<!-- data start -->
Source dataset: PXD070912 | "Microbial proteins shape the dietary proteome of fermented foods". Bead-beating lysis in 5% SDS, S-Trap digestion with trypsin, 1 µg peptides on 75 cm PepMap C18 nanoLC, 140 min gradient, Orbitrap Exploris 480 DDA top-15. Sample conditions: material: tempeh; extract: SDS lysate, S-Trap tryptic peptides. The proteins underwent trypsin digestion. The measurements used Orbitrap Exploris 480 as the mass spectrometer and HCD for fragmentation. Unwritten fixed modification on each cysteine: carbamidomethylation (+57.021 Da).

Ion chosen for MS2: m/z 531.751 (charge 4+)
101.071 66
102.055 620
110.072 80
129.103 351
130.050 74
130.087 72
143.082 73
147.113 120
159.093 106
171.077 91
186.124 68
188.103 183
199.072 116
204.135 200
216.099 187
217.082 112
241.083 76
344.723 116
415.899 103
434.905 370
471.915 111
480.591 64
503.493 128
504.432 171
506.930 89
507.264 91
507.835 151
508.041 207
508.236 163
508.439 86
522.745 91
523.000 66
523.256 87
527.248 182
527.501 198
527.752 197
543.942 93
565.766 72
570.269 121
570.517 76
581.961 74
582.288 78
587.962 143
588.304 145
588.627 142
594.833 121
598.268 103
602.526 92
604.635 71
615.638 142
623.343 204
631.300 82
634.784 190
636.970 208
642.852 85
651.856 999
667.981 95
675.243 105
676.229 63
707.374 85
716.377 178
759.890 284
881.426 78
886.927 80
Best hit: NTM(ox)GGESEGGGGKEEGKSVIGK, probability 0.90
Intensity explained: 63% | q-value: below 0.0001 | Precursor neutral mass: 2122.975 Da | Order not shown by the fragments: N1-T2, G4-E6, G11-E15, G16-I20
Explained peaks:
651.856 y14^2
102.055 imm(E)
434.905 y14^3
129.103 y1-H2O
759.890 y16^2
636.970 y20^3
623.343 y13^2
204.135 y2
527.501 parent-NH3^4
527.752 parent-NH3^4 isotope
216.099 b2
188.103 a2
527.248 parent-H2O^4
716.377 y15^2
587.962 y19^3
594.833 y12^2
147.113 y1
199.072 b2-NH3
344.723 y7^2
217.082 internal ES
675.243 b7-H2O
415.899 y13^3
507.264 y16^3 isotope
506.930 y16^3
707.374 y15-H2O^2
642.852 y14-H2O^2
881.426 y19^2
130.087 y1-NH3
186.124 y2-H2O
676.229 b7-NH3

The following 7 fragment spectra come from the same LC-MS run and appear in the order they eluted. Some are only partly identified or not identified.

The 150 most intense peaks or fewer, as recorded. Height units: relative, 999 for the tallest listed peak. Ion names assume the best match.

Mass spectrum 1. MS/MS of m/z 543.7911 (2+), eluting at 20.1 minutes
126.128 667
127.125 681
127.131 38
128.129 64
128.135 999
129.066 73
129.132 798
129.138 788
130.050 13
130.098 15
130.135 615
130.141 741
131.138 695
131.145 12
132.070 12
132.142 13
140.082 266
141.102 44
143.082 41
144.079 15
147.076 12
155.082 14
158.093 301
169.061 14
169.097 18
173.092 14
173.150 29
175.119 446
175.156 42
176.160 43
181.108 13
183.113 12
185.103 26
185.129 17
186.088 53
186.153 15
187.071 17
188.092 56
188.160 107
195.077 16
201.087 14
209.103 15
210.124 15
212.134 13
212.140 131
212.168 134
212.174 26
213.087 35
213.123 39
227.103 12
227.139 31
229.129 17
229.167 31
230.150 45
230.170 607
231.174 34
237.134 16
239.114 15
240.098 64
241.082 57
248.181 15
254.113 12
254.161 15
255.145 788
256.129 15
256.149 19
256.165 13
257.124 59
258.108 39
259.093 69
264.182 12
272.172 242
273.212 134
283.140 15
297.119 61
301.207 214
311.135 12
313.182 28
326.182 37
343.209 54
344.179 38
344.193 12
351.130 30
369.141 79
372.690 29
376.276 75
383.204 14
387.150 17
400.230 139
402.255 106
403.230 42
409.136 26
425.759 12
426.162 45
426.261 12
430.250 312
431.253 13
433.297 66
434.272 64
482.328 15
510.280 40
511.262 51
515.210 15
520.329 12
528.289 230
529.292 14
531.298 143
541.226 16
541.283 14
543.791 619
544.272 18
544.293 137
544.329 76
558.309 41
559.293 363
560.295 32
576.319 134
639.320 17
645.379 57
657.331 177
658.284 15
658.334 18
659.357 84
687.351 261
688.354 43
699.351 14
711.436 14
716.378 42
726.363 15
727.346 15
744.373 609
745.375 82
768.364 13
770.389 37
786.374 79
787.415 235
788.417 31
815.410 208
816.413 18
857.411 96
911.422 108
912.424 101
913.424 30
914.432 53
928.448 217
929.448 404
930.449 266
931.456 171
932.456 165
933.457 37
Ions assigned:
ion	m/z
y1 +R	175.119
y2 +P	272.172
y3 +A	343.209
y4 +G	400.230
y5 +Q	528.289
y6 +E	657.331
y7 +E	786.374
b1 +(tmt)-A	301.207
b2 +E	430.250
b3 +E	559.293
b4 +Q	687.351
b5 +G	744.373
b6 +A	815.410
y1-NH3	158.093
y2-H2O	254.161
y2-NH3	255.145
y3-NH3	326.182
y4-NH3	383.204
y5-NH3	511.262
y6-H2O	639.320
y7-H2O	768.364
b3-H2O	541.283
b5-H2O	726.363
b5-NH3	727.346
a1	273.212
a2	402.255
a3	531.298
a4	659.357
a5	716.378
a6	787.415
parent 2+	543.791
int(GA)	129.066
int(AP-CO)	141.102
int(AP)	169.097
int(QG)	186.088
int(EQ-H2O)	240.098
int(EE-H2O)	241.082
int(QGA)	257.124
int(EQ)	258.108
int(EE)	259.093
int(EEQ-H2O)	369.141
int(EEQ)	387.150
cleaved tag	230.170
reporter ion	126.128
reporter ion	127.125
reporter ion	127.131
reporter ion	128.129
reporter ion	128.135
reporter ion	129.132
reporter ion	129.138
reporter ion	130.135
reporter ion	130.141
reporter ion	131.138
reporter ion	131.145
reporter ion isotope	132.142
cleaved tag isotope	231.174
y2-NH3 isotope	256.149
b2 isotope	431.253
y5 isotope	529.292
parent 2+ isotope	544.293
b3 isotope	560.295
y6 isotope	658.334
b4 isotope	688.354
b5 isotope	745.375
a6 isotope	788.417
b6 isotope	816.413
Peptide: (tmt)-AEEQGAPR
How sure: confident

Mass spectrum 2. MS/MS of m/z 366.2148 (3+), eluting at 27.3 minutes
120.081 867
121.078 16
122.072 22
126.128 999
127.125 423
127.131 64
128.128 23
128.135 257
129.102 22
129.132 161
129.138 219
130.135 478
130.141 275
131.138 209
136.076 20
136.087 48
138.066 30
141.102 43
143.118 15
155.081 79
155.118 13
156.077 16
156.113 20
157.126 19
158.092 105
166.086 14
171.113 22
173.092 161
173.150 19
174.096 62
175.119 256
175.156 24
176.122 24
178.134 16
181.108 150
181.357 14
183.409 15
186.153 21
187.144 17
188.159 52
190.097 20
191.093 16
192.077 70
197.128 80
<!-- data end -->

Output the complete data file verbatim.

Source dataset: PXD070912 | "Microbial proteins shape the dietary proteome of fermented foods". Bead-beating lysis in 5% SDS, S-Trap digestion with trypsin, 1 µg peptides on 75 cm PepMap C18 nanoLC, 140 min gradient, Orbitrap Exploris 480 DDA top-15. Sample conditions: material: tempeh; extract: SDS lysate, S-Trap tryptic peptides. The proteins underwent trypsin digestion. The measurements used Orbitrap Exploris 480 as the mass spectrometer and HCD for fragmentation. Unwritten fixed modification on each cysteine: carbamidomethylation (+57.021 Da).

Ion chosen for MS2: m/z 531.751 (charge 4+)
101.071 66
102.055 620
110.072 80
129.103 351
130.050 74
130.087 72
143.082 73
147.113 120
159.093 106
171.077 91
186.124 68
188.103 183
199.072 116
204.135 200
216.099 187
217.082 112
241.083 76
344.723 116
415.899 103
434.905 370
471.915 111
480.591 64
503.493 128
504.432 171
506.930 89
507.264 91
507.835 151
508.041 207
508.236 163
508.439 86
522.745 91
523.000 66
523.256 87
527.248 182
527.501 198
527.752 197
543.942 93
565.766 72
570.269 121
570.517 76
581.961 74
582.288 78
587.962 143
588.304 145
588.627 142
594.833 121
598.268 103
602.526 92
604.635 71
615.638 142
623.343 204
631.300 82
634.784 190
636.970 208
642.852 85
651.856 999
667.981 95
675.243 105
676.229 63
707.374 85
716.377 178
759.890 284
881.426 78
886.927 80
Best hit: NTM(ox)GGESEGGGGKEEGKSVIGK, probability 0.90
Intensity explained: 63% | q-value: below 0.0001 | Precursor neutral mass: 2122.975 Da | Order not shown by the fragments: N1-T2, G4-E6, G11-E15, G16-I20
Explained peaks:
651.856 y14^2
102.055 imm(E)
434.905 y14^3
129.103 y1-H2O
759.890 y16^2
636.970 y20^3
623.343 y13^2
204.135 y2
527.501 parent-NH3^4
527.752 parent-NH3^4 isotope
216.099 b2
188.103 a2
527.248 parent-H2O^4
716.377 y15^2
587.962 y19^3
594.833 y12^2
147.113 y1
199.072 b2-NH3
344.723 y7^2
217.082 internal ES
675.243 b7-H2O
415.899 y13^3
507.264 y16^3 isotope
506.930 y16^3
707.374 y15-H2O^2
642.852 y14-H2O^2
881.426 y19^2
130.087 y1-NH3
186.124 y2-H2O
676.229 b7-NH3

The following 7 fragment spectra come from the same LC-MS run and appear in the order they eluted. Some are only partly identified or not identified.

The 150 most intense peaks or fewer, as recorded. Height units: relative, 999 for the tallest listed peak. Ion names assume the best match.

Mass spectrum 1. MS/MS of m/z 543.7911 (2+), eluting at 20.1 minutes
126.128 667
127.125 681
127.131 38
128.129 64
128.135 999
129.066 73
129.132 798
129.138 788
130.050 13
130.098 15
130.135 615
130.141 741
131.138 695
131.145 12
132.070 12
132.142 13
140.082 266
141.102 44
143.082 41
144.079 15
147.076 12
155.082 14
158.093 301
169.061 14
169.097 18
173.092 14
173.150 29
175.119 446
175.156 42
176.160 43
181.108 13
183.113 12
185.103 26
185.129 17
186.088 53
186.153 15
187.071 17
188.092 56
188.160 107
195.077 16
201.087 14
209.103 15
210.124 15
212.134 13
212.140 131
212.168 134
212.174 26
213.087 35
213.123 39
227.103 12
227.139 31
229.129 17
229.167 31
230.150 45
230.170 607
231.174 34
237.134 16
239.114 15
240.098 64
241.082 57
248.181 15
254.113 12
254.161 15
255.145 788
256.129 15
256.149 19
256.165 13
257.124 59
258.108 39
259.093 69
264.182 12
272.172 242
273.212 134
283.140 15
297.119 61
301.207 214
311.135 12
313.182 28
326.182 37
343.209 54
344.179 38
344.193 12
351.130 30
369.141 79
372.690 29
376.276 75
383.204 14
387.150 17
400.230 139
402.255 106
403.230 42
409.136 26
425.759 12
426.162 45
426.261 12
430.250 312
431.253 13
433.297 66
434.272 64
482.328 15
510.280 40
511.262 51
515.210 15
520.329 12
528.289 230
529.292 14
531.298 143
541.226 16
541.283 14
543.791 619
544.272 18
544.293 137
544.329 76
558.309 41
559.293 363
560.295 32
576.319 134
639.320 17
645.379 57
657.331 177
658.284 15
658.334 18
659.357 84
687.351 261
688.354 43
699.351 14
711.436 14
716.378 42
726.363 15
727.346 15
744.373 609
745.375 82
768.364 13
770.389 37
786.374 79
787.415 235
788.417 31
815.410 208
816.413 18
857.411 96
911.422 108
912.424 101
913.424 30
914.432 53
928.448 217
929.448 404
930.449 266
931.456 171
932.456 165
933.457 37
Ions assigned:
ion	m/z
y1 +R	175.119
y2 +P	272.172
y3 +A	343.209
y4 +G	400.230
y5 +Q	528.289
y6 +E	657.331
y7 +E	786.374
b1 +(tmt)-A	301.207
b2 +E	430.250
b3 +E	559.293
b4 +Q	687.351
b5 +G	744.373
b6 +A	815.410
y1-NH3	158.093
y2-H2O	254.161
y2-NH3	255.145
y3-NH3	326.182
y4-NH3	383.204
y5-NH3	511.262
y6-H2O	639.320
y7-H2O	768.364
b3-H2O	541.283
b5-H2O	726.363
b5-NH3	727.346
a1	273.212
a2	402.255
a3	531.298
a4	659.357
a5	716.378
a6	787.415
parent 2+	543.791
int(GA)	129.066
int(AP-CO)	141.102
int(AP)	169.097
int(QG)	186.088
int(EQ-H2O)	240.098
int(EE-H2O)	241.082
int(QGA)	257.124
int(EQ)	258.108
int(EE)	259.093
int(EEQ-H2O)	369.141
int(EEQ)	387.150
cleaved tag	230.170
reporter ion	126.128
reporter ion	127.125
reporter ion	127.131
reporter ion	128.129
reporter ion	128.135
reporter ion	129.132
reporter ion	129.138
reporter ion	130.135
reporter ion	130.141
reporter ion	131.138
reporter ion	131.145
reporter ion isotope	132.142
cleaved tag isotope	231.174
y2-NH3 isotope	256.149
b2 isotope	431.253
y5 isotope	529.292
parent 2+ isotope	544.293
b3 isotope	560.295
y6 isotope	658.334
b4 isotope	688.354
b5 isotope	745.375
a6 isotope	788.417
b6 isotope	816.413
Peptide: (tmt)-AEEQGAPR
How sure: confident

Mass spectrum 2. MS/MS of m/z 366.2148 (3+), eluting at 27.3 minutes
120.081 867
121.078 16
122.072 22
126.128 999
127.125 423
127.131 64
128.128 23
128.135 257
129.102 22
129.132 161
129.138 219
130.135 478
130.141 275
131.138 209
136.076 20
136.087 48
138.066 30
141.102 43
143.118 15
155.081 79
155.118 13
156.077 16
156.113 20
157.126 19
158.092 105
166.086 14
171.113 22
173.092 161
173.150 19
174.096 62
175.119 256
175.156 24
176.122 24
178.134 16
181.108 150
181.357 14
183.409 15
186.153 21
187.144 17
188.159 52
190.097 20
191.093 16
192.077 70
197.128 80